Statistics show that nearly half of all newly chosen CEOs will fail. The blame for such a dismal record, according to Bill Pasmore, Senior Vice President of the Center for Creative Leadership, lies both with the corporate boards tasked with replacing a CEO, and with the candidates themselves who mistakenly believe that they are ready to take over the top spot. Both the boards and the candidates can be misled by an impressive track record at the functional or business unit level, he says.
Experience —managing a large business unit or geographic region, working in different functions, and being posted abroad — is important, of course. But as Pasmore details in a CCL white paper called Are You Ready? Four Keys to Becoming a CEO, experience is just one of four “areas of readiness” required for success in the CEO position. Personal, network and relationship readiness are all equally important.
Bill Pasmore is an international authority in organizational leadership, he joined the Center for Creative Leadership (CCL®) in January 2008 in the newly created role of Organizational Practice Leader. He leads CCL's efforts to help clients develop the larger organizational leadership systems that increase their overall performance and enable their individual leaders to thrive.
Before joining CCL, Bill had served since 1997 as a partner in the Corporate Learning & Organizational Development Practice of the consulting firm Oliver Wyman Delta. While there, he headed the global research practice and worked personally with top executives of Fortune 500 companies on organizational architecture and development as well as succession planning, talent management and strategic planning. His global clients, spanning numerous business sectors, included Bristol-Myers Squibb, Compuware, United Airlines, Hewlett Packard, Kimberly Clark, Unilever and The New York Times.
Personal readiness concerns who you are as a person. Does your personality fit with the culture of the company for which you are a candidate? Do you have the ethics and the values that the company is looking for? Does the board feel comfortable with you in the CEO position? In a recent interview with IEDP, Pasmore explains that it is very difficult for candidates to overcome board concerns about their personality, no matter how experienced they might be. “The other things are fixable,” he says. “But who you are as a person is not easily changed.”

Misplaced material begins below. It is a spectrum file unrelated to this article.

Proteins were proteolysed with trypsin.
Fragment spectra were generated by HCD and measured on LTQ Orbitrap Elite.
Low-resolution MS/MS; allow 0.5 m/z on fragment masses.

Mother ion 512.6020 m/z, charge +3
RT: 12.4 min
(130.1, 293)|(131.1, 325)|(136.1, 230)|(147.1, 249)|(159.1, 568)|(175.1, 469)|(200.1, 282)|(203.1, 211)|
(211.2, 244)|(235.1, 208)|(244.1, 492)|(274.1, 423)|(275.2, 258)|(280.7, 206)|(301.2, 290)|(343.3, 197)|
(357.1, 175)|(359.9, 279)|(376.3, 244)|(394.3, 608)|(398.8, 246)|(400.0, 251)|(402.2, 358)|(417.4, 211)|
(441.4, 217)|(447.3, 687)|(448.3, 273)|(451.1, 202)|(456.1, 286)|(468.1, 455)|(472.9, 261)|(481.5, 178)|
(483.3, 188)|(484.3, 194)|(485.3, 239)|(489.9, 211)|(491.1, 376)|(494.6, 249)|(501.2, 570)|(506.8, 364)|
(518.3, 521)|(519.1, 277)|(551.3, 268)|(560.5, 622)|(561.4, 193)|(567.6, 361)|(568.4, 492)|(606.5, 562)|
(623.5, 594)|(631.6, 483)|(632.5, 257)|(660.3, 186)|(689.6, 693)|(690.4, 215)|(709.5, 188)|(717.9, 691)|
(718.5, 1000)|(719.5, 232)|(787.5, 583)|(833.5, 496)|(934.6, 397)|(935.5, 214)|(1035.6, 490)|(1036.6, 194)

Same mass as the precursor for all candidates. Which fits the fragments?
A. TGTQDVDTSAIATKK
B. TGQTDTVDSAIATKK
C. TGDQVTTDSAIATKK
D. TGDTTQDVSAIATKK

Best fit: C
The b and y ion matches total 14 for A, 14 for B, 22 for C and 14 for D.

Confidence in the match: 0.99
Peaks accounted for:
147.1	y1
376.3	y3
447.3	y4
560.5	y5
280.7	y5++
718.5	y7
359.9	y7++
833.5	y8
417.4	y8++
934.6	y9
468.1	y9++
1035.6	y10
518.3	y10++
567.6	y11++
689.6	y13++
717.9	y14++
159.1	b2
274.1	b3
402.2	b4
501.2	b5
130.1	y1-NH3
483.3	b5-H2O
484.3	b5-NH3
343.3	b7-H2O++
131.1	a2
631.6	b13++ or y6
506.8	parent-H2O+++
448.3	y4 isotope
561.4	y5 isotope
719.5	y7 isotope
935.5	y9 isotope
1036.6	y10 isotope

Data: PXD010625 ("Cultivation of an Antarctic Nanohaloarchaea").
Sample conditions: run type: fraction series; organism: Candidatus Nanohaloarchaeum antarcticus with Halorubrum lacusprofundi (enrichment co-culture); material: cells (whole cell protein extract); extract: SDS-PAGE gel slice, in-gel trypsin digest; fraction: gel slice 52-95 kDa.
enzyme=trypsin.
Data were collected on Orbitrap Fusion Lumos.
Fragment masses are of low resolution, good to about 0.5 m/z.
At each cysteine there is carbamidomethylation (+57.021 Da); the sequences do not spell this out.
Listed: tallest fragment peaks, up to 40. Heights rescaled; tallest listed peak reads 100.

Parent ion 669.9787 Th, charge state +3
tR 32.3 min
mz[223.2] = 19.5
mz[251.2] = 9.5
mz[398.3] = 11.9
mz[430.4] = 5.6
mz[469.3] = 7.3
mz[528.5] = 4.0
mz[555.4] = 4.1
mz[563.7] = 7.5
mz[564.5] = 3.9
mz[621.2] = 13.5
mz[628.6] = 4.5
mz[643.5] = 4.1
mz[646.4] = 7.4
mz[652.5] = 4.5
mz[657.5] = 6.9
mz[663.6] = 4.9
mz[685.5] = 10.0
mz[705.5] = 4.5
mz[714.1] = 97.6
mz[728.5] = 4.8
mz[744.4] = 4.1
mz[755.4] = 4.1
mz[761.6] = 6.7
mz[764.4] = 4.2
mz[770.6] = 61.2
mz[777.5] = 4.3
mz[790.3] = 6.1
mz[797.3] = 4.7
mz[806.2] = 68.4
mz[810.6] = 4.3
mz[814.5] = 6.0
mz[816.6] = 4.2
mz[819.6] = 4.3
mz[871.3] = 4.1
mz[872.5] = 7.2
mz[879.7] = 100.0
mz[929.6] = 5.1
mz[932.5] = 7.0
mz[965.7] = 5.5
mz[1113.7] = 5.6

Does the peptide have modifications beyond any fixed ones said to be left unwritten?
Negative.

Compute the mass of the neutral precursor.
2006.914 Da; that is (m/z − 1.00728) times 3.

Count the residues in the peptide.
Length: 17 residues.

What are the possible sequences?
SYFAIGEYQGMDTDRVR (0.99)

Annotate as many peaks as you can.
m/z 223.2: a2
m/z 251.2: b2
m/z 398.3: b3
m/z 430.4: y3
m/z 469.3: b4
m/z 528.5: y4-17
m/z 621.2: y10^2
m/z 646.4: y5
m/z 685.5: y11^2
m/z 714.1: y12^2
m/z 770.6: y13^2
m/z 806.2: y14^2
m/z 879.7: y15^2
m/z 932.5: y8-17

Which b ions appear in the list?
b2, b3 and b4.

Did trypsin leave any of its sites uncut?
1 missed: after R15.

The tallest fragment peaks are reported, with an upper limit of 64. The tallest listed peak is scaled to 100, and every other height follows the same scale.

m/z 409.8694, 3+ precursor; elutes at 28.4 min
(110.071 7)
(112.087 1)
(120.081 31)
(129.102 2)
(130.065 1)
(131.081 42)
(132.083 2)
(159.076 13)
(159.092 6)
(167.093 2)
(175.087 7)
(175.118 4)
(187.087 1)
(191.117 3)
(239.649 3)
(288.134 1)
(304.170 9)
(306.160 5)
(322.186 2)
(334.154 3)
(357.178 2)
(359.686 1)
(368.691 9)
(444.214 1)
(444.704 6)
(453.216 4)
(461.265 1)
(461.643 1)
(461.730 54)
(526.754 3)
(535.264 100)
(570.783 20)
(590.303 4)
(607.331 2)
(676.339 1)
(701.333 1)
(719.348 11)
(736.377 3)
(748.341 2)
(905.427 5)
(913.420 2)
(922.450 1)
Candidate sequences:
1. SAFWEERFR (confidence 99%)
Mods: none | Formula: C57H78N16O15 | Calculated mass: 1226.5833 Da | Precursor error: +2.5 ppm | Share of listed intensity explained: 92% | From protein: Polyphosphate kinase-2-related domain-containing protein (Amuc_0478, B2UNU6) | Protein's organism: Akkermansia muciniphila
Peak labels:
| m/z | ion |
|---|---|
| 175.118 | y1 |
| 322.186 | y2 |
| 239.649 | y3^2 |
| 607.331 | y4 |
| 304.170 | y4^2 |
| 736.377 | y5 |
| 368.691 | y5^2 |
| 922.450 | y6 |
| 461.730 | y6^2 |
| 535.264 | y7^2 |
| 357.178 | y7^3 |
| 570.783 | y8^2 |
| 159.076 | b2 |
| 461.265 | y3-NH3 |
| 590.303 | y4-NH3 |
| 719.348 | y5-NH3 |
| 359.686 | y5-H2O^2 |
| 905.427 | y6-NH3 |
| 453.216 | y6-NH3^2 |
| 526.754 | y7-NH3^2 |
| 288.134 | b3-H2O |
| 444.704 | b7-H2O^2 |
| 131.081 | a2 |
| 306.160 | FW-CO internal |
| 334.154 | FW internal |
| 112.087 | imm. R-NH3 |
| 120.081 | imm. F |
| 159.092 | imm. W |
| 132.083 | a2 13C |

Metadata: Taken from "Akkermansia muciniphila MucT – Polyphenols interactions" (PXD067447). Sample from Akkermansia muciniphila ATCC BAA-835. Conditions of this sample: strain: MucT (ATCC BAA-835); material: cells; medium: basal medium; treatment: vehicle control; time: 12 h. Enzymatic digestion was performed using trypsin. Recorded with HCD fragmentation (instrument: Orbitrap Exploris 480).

Most boards are “more comfortable with someone who knows they have things to learn versus someone who represents self-confidence and self-assurance,” Pasmore says. This attitude can trip up many self-confident, experienced candidates. “They think they are the ideal candidate, that they have the right value,” he says. “What they need to do is check their internal assessment with the board’s assessment.” For example, a candidate may believe that he or she is coming across as confident and experienced, while the board is actually seeing someone who is arrogant, self-centered and boastful.
“I see it time and time again,” he continues. “Candidates are not humble enough because they are afraid of seeming less capable.” Balance is important, however. “Humility can also be interpreted as a lack of interest in the job, that you don’t care,” he says. “So it can be a double-edged sword.”
Network readiness, according to Pasmore, involves who you know inside and outside the company. Access and influence is vital to the success of any CEO, and that access and influence depends on the personal network that they have built over the years. A new CEO should have developed good contacts throughout the organization’s system, from internal functions and departments to external stakeholders such as suppliers and customers. Contacts in the press and among Wall Street analysts, and in governmental agencies as well, are key. Finally, Pasmore also recommends a network of advisors, including other CEOs, on whom the CEO can call for guidance.
Relationship readiness is the ability to build the productive and respectful relationships a leader needs to succeed. One could assume that those who have risen to the level where they are under consideration for a CEO position are adept at building productive relationships, but this is not always the case. “It varies from candidate to candidate,” Pasmore says. “There are people who get to the top by stepping on others… They are not good at managing relationships with peers.” This can be an issue. New CEOs who didn’t maintain good relationships with peers in their previous positions will have problems of resistance and undermining from those same people. Yet, Pasmore notes, a surprising number of leaders don’t have the maturity to understand that moving up by stepping on people is shortsighted and ultimately damaging to one’s career.
“Sometimes, I wonder why we write the books,” he says. Despite all the literature produced on the importance of values and constructive behavior leadership, many ambitious people continue to believe that the only criteria that count are results. Leaders give the right answers about the balance of personal values and performance, but in practice, it’s a different story. There’s still this sense, he says, “that the big dog wins.”
Some of this may be due to the pressure of the job. It’s “so much easier to say ‘why don’t we just do it this way”’ than ‘let’s get together and talk about it.’” With the demands and the push for results, it’s natural for leaders to take a short cut here, save time, and move on to more important issues. But accumulate those little acts of saving time, says Pasmore, and you quickly become used to giving orders.